“Back to the Titanic”
I remember my childhood years quite well. I had lived with my big brother, Colby Winston, ever since I was five, I don’t remember much before that though. We traveled all around Europe; Colby was a big gambler and loved to make bets. He lied, he cheated, everything was always changing. Colby promised me one thing though, “Reagan,” he would say, “one days it gunna be you and me, in the United States.”
I really wanted to believe him, but I never saw it coming true. But then one day, one lucky day, Colby won the biggest hand of poker. Along with money, cigars, and a bracelet for me, he won two tickets to get aboard the Titanic!
On April 10, 1912, Colby and I boarded the Titanic from the Southampton Harbor. It was my first time on a ship but I wasn’t that scared, Colby would describe me as a girl without fear. There were thousands of people lined up to board, Colby made me hold his hand so we wouldn’t get separated. After we put our bags into our third class room I wanted to explore. Colby didn’t mind that I wondered around but before I left he would always say, “If anything bad happens, you know where to find me.”
He would be at one of the gambling tables testing his luck again. I loved to go watch the first class people through the ballroom windows. They were so proper and perfect. Sometimes I would wish that Colby would get rich so we could live like that, things would be a lot easier for us considering we didn’t have much money. The next day, Colby and I ate lunch on the deck with some of his gambling friends. It was really interesting to listen to their conversations, one of the guys they called Cash brought up that the Titanic was an unsinkable ship. “That’s not true,” I said, “no ship can be unsinkable, if it crashes it will sink.” They all just laughed at me, Colby said I just didn’t understand, and he was right, I didn’t. I went to bed early that night, after my walk around deck watching the sun set. I was so tired that I drifted into a deep sleep.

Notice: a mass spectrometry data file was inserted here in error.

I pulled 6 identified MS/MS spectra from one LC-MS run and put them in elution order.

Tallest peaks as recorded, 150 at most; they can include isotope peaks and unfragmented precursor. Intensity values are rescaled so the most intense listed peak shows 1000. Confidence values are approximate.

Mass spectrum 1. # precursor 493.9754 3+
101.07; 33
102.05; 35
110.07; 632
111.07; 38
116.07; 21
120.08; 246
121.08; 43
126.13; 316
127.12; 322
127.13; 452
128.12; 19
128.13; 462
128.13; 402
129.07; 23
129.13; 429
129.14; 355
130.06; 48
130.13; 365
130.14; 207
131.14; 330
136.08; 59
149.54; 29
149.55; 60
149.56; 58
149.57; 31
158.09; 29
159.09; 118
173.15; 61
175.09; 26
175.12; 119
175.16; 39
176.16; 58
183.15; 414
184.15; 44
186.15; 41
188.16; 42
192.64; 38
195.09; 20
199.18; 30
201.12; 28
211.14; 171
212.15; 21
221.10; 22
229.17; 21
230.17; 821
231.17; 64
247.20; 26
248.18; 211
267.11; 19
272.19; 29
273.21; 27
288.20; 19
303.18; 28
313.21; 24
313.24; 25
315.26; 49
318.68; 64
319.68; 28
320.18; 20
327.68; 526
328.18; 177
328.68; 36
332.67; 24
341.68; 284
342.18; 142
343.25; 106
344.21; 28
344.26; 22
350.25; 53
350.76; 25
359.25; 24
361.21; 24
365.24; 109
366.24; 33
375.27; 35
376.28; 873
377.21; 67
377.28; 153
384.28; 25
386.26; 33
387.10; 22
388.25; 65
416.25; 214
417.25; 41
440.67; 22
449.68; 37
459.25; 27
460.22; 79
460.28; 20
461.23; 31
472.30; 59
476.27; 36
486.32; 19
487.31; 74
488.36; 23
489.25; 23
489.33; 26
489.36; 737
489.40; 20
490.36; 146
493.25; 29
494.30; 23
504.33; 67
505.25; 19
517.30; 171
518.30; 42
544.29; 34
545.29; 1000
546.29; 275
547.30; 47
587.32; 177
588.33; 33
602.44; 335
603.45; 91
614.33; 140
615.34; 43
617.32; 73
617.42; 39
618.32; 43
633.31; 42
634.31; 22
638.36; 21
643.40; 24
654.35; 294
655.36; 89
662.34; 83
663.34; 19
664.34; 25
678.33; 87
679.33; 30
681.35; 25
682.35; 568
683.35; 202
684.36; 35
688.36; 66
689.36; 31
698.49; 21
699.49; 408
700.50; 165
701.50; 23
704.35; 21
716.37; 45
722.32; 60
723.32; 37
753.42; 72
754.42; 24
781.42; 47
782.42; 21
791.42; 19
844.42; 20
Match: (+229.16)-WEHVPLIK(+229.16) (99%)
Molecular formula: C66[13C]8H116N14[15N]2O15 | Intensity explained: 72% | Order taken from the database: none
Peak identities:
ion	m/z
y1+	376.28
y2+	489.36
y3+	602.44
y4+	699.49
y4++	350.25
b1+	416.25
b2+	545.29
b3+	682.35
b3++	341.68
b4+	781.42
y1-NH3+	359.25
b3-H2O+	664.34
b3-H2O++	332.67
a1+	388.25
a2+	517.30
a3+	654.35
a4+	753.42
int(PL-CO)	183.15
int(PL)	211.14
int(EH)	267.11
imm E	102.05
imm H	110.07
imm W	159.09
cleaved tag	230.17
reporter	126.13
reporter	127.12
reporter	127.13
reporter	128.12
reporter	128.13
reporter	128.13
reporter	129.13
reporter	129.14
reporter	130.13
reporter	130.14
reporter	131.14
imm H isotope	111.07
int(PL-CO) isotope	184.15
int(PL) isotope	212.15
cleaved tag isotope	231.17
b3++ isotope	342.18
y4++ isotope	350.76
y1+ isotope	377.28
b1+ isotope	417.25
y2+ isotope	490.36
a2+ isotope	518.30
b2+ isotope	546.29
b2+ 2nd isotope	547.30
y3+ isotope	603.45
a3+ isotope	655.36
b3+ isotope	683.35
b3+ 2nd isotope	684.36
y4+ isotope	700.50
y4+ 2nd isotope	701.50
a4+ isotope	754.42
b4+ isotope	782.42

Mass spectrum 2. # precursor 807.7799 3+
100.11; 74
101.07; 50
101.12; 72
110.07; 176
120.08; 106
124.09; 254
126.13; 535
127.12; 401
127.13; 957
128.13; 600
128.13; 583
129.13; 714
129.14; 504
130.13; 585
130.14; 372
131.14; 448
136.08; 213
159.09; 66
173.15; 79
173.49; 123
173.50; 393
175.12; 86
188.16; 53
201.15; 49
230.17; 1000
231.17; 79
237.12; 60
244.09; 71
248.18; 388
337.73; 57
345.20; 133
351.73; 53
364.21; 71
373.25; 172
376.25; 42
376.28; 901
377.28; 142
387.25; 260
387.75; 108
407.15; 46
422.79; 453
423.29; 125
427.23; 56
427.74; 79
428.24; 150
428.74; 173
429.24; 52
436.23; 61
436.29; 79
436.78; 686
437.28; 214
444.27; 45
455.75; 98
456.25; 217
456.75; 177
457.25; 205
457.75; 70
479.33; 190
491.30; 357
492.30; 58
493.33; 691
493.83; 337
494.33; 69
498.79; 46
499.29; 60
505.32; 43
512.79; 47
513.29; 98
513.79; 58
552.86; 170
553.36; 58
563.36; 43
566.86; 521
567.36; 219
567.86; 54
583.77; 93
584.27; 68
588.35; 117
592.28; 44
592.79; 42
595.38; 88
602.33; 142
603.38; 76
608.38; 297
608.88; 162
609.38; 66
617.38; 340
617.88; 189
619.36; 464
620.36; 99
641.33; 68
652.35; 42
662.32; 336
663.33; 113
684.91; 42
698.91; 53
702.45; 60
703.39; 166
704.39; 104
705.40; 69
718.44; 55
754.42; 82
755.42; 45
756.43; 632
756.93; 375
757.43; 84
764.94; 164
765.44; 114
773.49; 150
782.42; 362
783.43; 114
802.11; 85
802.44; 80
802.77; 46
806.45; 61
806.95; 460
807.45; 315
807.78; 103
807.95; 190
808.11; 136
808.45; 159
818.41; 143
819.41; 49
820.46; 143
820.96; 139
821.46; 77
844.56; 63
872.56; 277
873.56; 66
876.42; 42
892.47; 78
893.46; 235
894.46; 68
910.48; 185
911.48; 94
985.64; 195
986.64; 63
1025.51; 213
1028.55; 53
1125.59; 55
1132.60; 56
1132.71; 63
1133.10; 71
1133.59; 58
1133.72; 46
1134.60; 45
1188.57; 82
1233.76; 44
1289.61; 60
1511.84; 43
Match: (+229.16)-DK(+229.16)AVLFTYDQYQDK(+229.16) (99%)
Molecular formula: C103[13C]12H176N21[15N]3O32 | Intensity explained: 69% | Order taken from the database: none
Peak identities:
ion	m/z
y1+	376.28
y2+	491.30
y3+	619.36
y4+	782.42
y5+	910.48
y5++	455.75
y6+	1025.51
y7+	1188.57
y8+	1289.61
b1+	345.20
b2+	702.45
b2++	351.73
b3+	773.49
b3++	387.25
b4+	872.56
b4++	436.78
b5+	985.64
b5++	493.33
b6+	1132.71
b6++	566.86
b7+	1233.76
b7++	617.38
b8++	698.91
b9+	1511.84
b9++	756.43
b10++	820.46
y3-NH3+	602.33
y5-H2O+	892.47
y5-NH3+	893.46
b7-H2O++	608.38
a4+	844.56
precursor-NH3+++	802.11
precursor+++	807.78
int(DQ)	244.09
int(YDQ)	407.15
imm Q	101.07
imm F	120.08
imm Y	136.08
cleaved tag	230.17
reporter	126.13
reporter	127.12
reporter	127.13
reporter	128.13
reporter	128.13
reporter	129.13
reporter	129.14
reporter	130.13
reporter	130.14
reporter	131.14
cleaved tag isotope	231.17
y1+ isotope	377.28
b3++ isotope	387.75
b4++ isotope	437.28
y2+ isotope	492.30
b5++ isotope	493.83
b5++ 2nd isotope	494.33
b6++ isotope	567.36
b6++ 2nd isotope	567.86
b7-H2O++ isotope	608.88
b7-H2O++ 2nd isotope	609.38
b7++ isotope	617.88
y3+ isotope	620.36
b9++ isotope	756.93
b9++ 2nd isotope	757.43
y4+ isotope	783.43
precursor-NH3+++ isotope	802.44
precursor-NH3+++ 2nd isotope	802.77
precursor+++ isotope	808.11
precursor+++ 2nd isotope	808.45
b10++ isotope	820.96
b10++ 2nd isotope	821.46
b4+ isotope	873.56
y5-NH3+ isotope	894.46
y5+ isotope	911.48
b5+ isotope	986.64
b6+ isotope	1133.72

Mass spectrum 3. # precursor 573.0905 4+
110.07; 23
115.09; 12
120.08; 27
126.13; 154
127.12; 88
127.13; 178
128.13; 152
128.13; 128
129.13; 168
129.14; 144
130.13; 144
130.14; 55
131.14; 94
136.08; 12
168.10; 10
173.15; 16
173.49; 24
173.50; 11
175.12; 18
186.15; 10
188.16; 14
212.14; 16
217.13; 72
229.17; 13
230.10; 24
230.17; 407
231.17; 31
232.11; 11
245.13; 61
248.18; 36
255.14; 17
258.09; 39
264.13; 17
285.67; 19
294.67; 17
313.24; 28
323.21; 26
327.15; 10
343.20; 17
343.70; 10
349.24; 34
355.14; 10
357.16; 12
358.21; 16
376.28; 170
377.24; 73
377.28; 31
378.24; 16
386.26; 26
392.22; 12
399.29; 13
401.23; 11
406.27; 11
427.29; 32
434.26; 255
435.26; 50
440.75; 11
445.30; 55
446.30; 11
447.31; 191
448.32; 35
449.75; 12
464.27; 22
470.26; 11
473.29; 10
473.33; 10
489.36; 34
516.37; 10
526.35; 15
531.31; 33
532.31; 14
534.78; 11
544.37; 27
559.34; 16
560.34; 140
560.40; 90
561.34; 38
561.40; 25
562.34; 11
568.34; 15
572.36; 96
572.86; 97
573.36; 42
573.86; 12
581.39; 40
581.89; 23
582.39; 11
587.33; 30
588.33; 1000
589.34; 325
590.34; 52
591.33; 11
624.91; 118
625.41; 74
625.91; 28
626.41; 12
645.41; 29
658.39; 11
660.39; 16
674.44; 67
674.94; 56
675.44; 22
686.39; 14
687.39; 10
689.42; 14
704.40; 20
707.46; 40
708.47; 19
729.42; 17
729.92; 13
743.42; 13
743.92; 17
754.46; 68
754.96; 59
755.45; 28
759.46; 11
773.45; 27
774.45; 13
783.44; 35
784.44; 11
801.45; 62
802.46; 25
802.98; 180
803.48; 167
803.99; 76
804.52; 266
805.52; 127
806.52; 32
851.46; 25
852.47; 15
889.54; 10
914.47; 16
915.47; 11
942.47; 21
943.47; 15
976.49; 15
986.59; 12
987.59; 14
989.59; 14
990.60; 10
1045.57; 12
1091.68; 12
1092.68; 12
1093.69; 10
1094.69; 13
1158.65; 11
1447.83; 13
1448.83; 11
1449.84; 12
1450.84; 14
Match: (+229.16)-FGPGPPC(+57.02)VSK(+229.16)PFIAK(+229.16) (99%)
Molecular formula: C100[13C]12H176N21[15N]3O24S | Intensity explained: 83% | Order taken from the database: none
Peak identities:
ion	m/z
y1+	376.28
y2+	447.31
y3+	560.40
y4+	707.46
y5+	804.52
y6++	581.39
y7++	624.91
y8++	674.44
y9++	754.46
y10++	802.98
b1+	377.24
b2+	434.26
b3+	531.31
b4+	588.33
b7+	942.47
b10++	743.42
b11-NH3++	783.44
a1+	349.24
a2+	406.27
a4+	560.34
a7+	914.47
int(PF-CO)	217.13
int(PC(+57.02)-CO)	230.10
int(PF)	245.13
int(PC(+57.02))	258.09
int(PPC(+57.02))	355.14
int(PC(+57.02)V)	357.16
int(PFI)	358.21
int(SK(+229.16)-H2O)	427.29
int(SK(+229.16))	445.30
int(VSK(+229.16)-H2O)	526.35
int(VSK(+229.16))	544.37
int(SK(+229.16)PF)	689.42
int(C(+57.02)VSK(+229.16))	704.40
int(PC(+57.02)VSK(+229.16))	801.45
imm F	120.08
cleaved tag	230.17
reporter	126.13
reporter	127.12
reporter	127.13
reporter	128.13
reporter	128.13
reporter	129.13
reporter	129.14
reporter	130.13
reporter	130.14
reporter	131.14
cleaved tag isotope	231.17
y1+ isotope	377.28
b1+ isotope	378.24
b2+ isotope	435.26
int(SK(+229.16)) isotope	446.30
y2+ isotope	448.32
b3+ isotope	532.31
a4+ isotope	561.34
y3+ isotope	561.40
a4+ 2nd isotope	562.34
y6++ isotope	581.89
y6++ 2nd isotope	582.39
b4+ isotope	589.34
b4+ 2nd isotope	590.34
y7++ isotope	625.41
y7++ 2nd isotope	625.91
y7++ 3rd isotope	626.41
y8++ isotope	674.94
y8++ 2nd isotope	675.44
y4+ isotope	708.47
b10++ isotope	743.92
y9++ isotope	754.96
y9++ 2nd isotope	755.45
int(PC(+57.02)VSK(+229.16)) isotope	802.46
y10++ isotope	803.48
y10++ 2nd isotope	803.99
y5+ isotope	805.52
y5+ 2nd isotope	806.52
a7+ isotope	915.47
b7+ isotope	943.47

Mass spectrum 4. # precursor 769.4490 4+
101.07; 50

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“Reagan, wake up!” Colby was shaking me as if something terrible had happened “We got to go, get our shoes! Quickly!” I did as he asked, even though I didn’t know what was happening. He shoved a life vest on me, grabbed my hand, and took off running. My first thought was he cheated during one of his gambling games, but I also noticed other people around us getting their things and putting on life jackets. Everyone was in a state of panic and running furiously to all the Exit signs. It got so crowded that Colby picked me up so I wouldn’t get lost. We ran down hall after hall, up stairs and around the corner and finally stopping at a locket gate. “Colby!” I finally yelled out, “What’s going on?”
About that time Cash met up with us, he was just as clueless as I was. “What’s happening?” he asked.
Colby just glared at him with a frightened look on his face. “We hit an iceberg, the ships sinking.” Those words hit me and almost knocked the breath out of me. “We got to get to a life boat, come on!”
Colby was frantic, I had never seen him like this before and personally I didn’t want to. We got to the second gate and it was locked as well, “Are we going to get out of here?”
I asked. Nobody answered me, I told myself they couldn’t hear my question over all the peoples yelling. Cash picked the lock with one of my hair clips, I didn’t even ask how he learned that, and I don’t think I wanted to know. When we got to the top deck it was more crowded than ever. Imagine over 2,000 people crammed on a boat deck, it wasn’t the most comfortable place to be. I over heard one of the sailors shouting, “Women and children ONLY!” this couldn’t be true, I told myself, in the whole world all I had was my brother. A tear gently fell from my eye, they must let Colby on the boat with me, they must. As we ran down the boats deck, I noticed there weren’t many boats left to aboard, frightened I yelled out, “Colby, what are we going to do?”